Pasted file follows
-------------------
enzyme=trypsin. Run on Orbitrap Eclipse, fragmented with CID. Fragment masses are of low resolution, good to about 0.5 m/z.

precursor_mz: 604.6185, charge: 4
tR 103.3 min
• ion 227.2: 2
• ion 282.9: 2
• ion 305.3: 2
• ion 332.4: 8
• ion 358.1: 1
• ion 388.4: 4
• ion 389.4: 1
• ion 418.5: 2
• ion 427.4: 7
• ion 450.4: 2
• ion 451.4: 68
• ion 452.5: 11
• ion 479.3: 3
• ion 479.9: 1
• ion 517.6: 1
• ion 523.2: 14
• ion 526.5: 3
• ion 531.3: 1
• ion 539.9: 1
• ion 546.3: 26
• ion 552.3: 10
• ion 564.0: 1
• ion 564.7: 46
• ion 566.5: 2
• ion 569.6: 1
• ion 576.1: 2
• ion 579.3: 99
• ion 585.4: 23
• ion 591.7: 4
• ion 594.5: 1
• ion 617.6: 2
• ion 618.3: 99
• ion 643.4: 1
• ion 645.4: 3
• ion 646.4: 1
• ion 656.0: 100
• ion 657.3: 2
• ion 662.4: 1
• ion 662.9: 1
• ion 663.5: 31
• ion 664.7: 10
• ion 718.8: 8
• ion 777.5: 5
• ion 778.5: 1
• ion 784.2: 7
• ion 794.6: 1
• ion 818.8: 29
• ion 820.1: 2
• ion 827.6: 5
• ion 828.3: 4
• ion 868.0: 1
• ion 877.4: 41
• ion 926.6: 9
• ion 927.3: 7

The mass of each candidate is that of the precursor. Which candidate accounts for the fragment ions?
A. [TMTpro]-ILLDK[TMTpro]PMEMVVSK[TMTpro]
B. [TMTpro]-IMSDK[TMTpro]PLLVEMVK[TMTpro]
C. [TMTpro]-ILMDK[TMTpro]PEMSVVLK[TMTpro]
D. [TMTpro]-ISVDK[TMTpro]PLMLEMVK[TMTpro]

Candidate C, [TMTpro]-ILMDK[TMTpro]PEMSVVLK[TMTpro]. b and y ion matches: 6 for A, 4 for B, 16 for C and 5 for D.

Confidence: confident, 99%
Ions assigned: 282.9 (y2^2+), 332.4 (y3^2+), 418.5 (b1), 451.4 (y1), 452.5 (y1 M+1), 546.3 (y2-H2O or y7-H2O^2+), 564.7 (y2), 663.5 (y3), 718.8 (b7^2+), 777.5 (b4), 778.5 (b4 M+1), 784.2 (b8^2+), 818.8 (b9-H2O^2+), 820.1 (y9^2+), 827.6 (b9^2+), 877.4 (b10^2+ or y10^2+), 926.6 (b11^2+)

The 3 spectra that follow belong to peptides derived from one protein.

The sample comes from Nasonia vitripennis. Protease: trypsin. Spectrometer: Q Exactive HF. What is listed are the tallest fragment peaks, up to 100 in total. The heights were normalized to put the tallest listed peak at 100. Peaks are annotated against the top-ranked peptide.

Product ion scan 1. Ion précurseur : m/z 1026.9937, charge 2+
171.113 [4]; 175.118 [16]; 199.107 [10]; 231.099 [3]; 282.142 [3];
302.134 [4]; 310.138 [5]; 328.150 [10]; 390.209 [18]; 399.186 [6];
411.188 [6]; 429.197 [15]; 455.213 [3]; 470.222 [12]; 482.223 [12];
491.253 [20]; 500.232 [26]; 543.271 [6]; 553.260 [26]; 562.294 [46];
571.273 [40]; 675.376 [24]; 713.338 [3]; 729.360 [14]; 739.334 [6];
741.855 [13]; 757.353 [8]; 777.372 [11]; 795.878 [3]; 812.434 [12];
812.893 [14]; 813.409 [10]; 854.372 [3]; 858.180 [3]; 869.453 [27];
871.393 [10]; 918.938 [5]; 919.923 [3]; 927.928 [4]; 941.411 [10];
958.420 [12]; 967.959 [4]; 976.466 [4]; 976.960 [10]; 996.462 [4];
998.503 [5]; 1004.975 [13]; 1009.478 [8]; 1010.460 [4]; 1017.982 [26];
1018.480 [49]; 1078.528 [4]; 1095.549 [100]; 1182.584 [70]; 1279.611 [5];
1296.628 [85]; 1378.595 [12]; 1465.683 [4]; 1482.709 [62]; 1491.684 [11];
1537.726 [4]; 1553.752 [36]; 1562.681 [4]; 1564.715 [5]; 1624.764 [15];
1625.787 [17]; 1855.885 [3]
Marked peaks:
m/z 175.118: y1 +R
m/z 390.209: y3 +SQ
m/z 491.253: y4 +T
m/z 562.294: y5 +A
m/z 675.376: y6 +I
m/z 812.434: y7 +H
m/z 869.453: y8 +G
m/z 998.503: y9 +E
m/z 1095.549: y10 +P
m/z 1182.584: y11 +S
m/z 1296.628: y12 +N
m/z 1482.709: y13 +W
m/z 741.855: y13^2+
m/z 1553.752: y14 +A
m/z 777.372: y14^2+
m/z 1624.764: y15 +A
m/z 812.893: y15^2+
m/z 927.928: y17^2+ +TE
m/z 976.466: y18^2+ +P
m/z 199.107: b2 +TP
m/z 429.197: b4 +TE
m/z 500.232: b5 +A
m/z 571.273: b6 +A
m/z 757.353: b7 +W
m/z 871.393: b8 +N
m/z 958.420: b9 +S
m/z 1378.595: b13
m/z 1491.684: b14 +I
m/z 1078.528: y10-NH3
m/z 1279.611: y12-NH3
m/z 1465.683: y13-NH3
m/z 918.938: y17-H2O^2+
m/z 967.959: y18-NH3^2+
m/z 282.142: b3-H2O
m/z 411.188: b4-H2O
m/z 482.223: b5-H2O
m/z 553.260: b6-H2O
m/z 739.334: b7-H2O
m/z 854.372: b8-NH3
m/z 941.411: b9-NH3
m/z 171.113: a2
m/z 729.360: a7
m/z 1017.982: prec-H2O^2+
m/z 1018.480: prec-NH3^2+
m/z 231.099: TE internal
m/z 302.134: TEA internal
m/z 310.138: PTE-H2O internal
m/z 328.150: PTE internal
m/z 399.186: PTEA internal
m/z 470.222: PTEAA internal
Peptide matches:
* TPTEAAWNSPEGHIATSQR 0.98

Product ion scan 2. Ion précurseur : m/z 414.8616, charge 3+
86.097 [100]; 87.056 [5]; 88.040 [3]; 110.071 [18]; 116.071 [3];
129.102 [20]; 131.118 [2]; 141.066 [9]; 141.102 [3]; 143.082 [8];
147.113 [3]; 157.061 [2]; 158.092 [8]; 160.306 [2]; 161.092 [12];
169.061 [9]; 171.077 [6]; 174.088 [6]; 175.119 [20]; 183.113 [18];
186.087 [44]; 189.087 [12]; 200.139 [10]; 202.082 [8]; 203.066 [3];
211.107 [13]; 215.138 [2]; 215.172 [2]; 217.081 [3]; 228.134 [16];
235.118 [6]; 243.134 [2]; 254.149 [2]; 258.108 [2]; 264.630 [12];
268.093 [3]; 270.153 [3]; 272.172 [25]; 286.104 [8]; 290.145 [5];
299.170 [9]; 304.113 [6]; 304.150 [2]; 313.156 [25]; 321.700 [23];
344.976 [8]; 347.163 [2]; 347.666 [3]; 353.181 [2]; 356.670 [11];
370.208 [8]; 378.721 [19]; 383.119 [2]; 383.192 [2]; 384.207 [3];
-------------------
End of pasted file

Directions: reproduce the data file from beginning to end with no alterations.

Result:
enzyme=trypsin. Run on Orbitrap Eclipse, fragmented with CID. Fragment masses are of low resolution, good to about 0.5 m/z.

precursor_mz: 604.6185, charge: 4
tR 103.3 min
• ion 227.2: 2
• ion 282.9: 2
• ion 305.3: 2
• ion 332.4: 8
• ion 358.1: 1
• ion 388.4: 4
• ion 389.4: 1
• ion 418.5: 2
• ion 427.4: 7
• ion 450.4: 2
• ion 451.4: 68
• ion 452.5: 11
• ion 479.3: 3
• ion 479.9: 1
• ion 517.6: 1
• ion 523.2: 14
• ion 526.5: 3
• ion 531.3: 1
• ion 539.9: 1
• ion 546.3: 26
• ion 552.3: 10
• ion 564.0: 1
• ion 564.7: 46
• ion 566.5: 2
• ion 569.6: 1
• ion 576.1: 2
• ion 579.3: 99
• ion 585.4: 23
• ion 591.7: 4
• ion 594.5: 1
• ion 617.6: 2
• ion 618.3: 99
• ion 643.4: 1
• ion 645.4: 3
• ion 646.4: 1
• ion 656.0: 100
• ion 657.3: 2
• ion 662.4: 1
• ion 662.9: 1
• ion 663.5: 31
• ion 664.7: 10
• ion 718.8: 8
• ion 777.5: 5
• ion 778.5: 1
• ion 784.2: 7
• ion 794.6: 1
• ion 818.8: 29
• ion 820.1: 2
• ion 827.6: 5
• ion 828.3: 4
• ion 868.0: 1
• ion 877.4: 41
• ion 926.6: 9
• ion 927.3: 7

The mass of each candidate is that of the precursor. Which candidate accounts for the fragment ions?
A. [TMTpro]-ILLDK[TMTpro]PMEMVVSK[TMTpro]
B. [TMTpro]-IMSDK[TMTpro]PLLVEMVK[TMTpro]
C. [TMTpro]-ILMDK[TMTpro]PEMSVVLK[TMTpro]
D. [TMTpro]-ISVDK[TMTpro]PLMLEMVK[TMTpro]

Candidate C, [TMTpro]-ILMDK[TMTpro]PEMSVVLK[TMTpro]. b and y ion matches: 6 for A, 4 for B, 16 for C and 5 for D.

Confidence: confident, 99%
Ions assigned: 282.9 (y2^2+), 332.4 (y3^2+), 418.5 (b1), 451.4 (y1), 452.5 (y1 M+1), 546.3 (y2-H2O or y7-H2O^2+), 564.7 (y2), 663.5 (y3), 718.8 (b7^2+), 777.5 (b4), 778.5 (b4 M+1), 784.2 (b8^2+), 818.8 (b9-H2O^2+), 820.1 (y9^2+), 827.6 (b9^2+), 877.4 (b10^2+ or y10^2+), 926.6 (b11^2+)

The 3 spectra that follow belong to peptides derived from one protein.

The sample comes from Nasonia vitripennis. Protease: trypsin. Spectrometer: Q Exactive HF. What is listed are the tallest fragment peaks, up to 100 in total. The heights were normalized to put the tallest listed peak at 100. Peaks are annotated against the top-ranked peptide.

Product ion scan 1. Ion précurseur : m/z 1026.9937, charge 2+
171.113 [4]; 175.118 [16]; 199.107 [10]; 231.099 [3]; 282.142 [3];
302.134 [4]; 310.138 [5]; 328.150 [10]; 390.209 [18]; 399.186 [6];
411.188 [6]; 429.197 [15]; 455.213 [3]; 470.222 [12]; 482.223 [12];
491.253 [20]; 500.232 [26]; 543.271 [6]; 553.260 [26]; 562.294 [46];
571.273 [40]; 675.376 [24]; 713.338 [3]; 729.360 [14]; 739.334 [6];
741.855 [13]; 757.353 [8]; 777.372 [11]; 795.878 [3]; 812.434 [12];
812.893 [14]; 813.409 [10]; 854.372 [3]; 858.180 [3]; 869.453 [27];
871.393 [10]; 918.938 [5]; 919.923 [3]; 927.928 [4]; 941.411 [10];
958.420 [12]; 967.959 [4]; 976.466 [4]; 976.960 [10]; 996.462 [4];
998.503 [5]; 1004.975 [13]; 1009.478 [8]; 1010.460 [4]; 1017.982 [26];
1018.480 [49]; 1078.528 [4]; 1095.549 [100]; 1182.584 [70]; 1279.611 [5];
1296.628 [85]; 1378.595 [12]; 1465.683 [4]; 1482.709 [62]; 1491.684 [11];
1537.726 [4]; 1553.752 [36]; 1562.681 [4]; 1564.715 [5]; 1624.764 [15];
1625.787 [17]; 1855.885 [3]
Marked peaks:
m/z 175.118: y1 +R
m/z 390.209: y3 +SQ
m/z 491.253: y4 +T
m/z 562.294: y5 +A
m/z 675.376: y6 +I
m/z 812.434: y7 +H
m/z 869.453: y8 +G
m/z 998.503: y9 +E
m/z 1095.549: y10 +P
m/z 1182.584: y11 +S
m/z 1296.628: y12 +N
m/z 1482.709: y13 +W
m/z 741.855: y13^2+
m/z 1553.752: y14 +A
m/z 777.372: y14^2+
m/z 1624.764: y15 +A
m/z 812.893: y15^2+
m/z 927.928: y17^2+ +TE
m/z 976.466: y18^2+ +P
m/z 199.107: b2 +TP
m/z 429.197: b4 +TE
m/z 500.232: b5 +A
m/z 571.273: b6 +A
m/z 757.353: b7 +W
m/z 871.393: b8 +N
m/z 958.420: b9 +S
m/z 1378.595: b13
m/z 1491.684: b14 +I
m/z 1078.528: y10-NH3
m/z 1279.611: y12-NH3
m/z 1465.683: y13-NH3
m/z 918.938: y17-H2O^2+
m/z 967.959: y18-NH3^2+
m/z 282.142: b3-H2O
m/z 411.188: b4-H2O
m/z 482.223: b5-H2O
m/z 553.260: b6-H2O
m/z 739.334: b7-H2O
m/z 854.372: b8-NH3
m/z 941.411: b9-NH3
m/z 171.113: a2
m/z 729.360: a7
m/z 1017.982: prec-H2O^2+
m/z 1018.480: prec-NH3^2+
m/z 231.099: TE internal
m/z 302.134: TEA internal
m/z 310.138: PTE-H2O internal
m/z 328.150: PTE internal
m/z 399.186: PTEA internal
m/z 470.222: PTEAA internal
Peptide matches:
* TPTEAAWNSPEGHIATSQR 0.98

Product ion scan 2. Ion précurseur : m/z 414.8616, charge 3+
86.097 [100]; 87.056 [5]; 88.040 [3]; 110.071 [18]; 116.071 [3];
129.102 [20]; 131.118 [2]; 141.066 [9]; 141.102 [3]; 143.082 [8];
147.113 [3]; 157.061 [2]; 158.092 [8]; 160.306 [2]; 161.092 [12];
169.061 [9]; 171.077 [6]; 174.088 [6]; 175.119 [20]; 183.113 [18];
186.087 [44]; 189.087 [12]; 200.139 [10]; 202.082 [8]; 203.066 [3];
211.107 [13]; 215.138 [2]; 215.172 [2]; 217.081 [3]; 228.134 [16];
235.118 [6]; 243.134 [2]; 254.149 [2]; 258.108 [2]; 264.630 [12];
268.093 [3]; 270.153 [3]; 272.172 [25]; 286.104 [8]; 290.145 [5];
299.170 [9]; 304.113 [6]; 304.150 [2]; 313.156 [25]; 321.700 [23];
344.976 [8]; 347.163 [2]; 347.666 [3]; 353.181 [2]; 356.670 [11];
370.208 [8]; 378.721 [19]; 383.119 [2]; 383.192 [2]; 384.207 [3];